Friday, 2 May 2014

How Leaky Is A HomePlug Network?

I've been using HomePlugs to feed my Squeezeboxes, TVs, DS etc. for approximately 3 years and they've been completely reliable to date. I use a mix of TP-Link single plugs and Zyxel multi-port units.
Just in the last week I've started to have reliability issues with my network - weird stuff was happening like the wifi recycling every 2 to 3 minutes and having trouble logging into my EE router from my PC. Re-setting the router to factory default seem to resolve the problem for up to half a day or so then everything started going wobbly again.
Then, just yesterday, I did a factory default reset of the router and as I was trying to log into it, the router suddenly flipped from an EE log in page to a Huawei log in page. Weird as I don't have an Huawei router in the house, never mind plugged in. Access to the internet continued OK, but the devices plugged into the HomePlugs were not connecting properly with the network and the DS started doing that fading then coming back thing every couple of minutes which happens only when there's a network problem.
Removing all the HomePlugs and running only on wifi made the whole thing stable, but the hifi very quiet of course. I decided on a process of elimination by plugging in one HomePlug at a time to see which one was causing the problem. But this wasn't consistent - sometimes the problem arose with one device, then with another.
Then, the weirdest thing happened - McAfee on my PC popped up with a warning that I had about 10 devices on my network that "are not protected by McAfee". One of these was a laptop named "CHRIS". A Chris lives over the road from me! This only happened when a HomePlug was connected up - any of them - but not when only running wifi.
A bit of Googling later and I find that the general concensus on "leakage" of HomePlug signals beyond the house circuit breaker box / consumption meter has changed significantly compared to 3 years ago. When I first started with these things, leakage beyond the consumer unit was "extremely unlikely". Now, its reckoned to be virtually certain in an apartment block, and "fairly likely" in houses.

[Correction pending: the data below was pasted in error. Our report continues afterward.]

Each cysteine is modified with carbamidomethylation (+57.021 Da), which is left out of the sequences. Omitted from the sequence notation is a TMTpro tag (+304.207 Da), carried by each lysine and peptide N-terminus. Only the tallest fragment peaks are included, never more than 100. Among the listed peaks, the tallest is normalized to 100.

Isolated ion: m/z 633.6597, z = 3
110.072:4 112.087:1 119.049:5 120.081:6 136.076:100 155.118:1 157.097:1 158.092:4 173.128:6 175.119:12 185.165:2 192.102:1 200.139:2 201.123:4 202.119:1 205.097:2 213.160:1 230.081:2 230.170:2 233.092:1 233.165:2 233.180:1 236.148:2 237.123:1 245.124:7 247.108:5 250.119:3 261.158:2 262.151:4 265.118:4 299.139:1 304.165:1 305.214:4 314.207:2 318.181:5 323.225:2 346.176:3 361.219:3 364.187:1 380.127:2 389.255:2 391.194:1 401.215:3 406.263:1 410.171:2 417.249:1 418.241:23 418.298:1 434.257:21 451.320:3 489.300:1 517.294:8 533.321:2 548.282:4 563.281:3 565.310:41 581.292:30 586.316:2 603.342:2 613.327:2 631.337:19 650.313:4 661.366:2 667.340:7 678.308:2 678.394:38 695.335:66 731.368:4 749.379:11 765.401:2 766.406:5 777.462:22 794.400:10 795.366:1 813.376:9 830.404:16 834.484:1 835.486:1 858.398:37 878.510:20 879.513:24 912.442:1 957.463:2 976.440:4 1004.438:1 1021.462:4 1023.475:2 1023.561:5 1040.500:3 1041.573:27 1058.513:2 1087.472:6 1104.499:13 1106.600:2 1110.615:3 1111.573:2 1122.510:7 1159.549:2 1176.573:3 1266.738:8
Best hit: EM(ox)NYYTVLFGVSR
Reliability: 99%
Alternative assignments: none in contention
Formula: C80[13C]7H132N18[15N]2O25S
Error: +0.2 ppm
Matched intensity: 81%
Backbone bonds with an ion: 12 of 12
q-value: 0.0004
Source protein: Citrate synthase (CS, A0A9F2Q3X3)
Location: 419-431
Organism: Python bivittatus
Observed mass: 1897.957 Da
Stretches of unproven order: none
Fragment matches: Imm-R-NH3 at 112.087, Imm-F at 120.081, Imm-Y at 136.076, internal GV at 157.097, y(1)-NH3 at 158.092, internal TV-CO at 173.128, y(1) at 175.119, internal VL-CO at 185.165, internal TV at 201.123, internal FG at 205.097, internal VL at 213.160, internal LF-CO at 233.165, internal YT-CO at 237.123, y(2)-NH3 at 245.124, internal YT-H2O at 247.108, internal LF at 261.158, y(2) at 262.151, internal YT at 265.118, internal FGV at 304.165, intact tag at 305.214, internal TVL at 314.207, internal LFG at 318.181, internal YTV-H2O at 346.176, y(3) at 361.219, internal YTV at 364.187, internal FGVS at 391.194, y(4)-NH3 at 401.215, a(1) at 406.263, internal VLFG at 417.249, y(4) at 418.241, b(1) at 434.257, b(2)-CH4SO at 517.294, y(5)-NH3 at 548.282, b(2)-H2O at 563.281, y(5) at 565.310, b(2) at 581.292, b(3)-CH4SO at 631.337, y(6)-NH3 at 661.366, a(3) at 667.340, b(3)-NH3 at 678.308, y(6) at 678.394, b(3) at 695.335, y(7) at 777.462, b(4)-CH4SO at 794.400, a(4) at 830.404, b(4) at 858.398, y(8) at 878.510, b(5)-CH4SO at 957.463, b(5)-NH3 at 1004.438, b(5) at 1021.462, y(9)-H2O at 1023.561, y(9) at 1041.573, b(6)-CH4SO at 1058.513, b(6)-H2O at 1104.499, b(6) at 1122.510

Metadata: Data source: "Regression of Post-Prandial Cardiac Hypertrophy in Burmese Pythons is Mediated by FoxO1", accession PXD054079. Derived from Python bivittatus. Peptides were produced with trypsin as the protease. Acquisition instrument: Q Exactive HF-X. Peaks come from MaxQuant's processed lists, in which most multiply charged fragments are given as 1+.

In order to make these devices "plug and play" they all present themselves to a default network grouping of HomePlug devices called "HomePlugAV". So any of these devices that stick with this default name will talk to each other. I think one of my near neighbours must've recently decided to use HomePlugs when they haven't before, and our 2 networks are talking to each other. And because many routers default to the same network IP address, I was getting access to my neighbour's Huawei router. For some reason, that was "over powering" the IP address of my own router.
So not surprising that my HomePlug devices and the rest of the network was getting confused - the DHCP server and default gateway were probably flipping between my own router and that of my neighbour.
So the resolution was to install the HomePlug management software on my PC and rename the network name on all the devices away from HomePlugAV and to something unique to my own house.
Now all seems to be well and stable - across HomePlug and wifi. Will keep an eye on how it goes and I have a list of the MAC addresses of the outsider HomePlugs so I can go and advise whichever neighbour they belong to to secure his/her own network.
So there you go. Take note and make the changes to your own HomePlugs before things start to go a bit wobbly in your network too.TP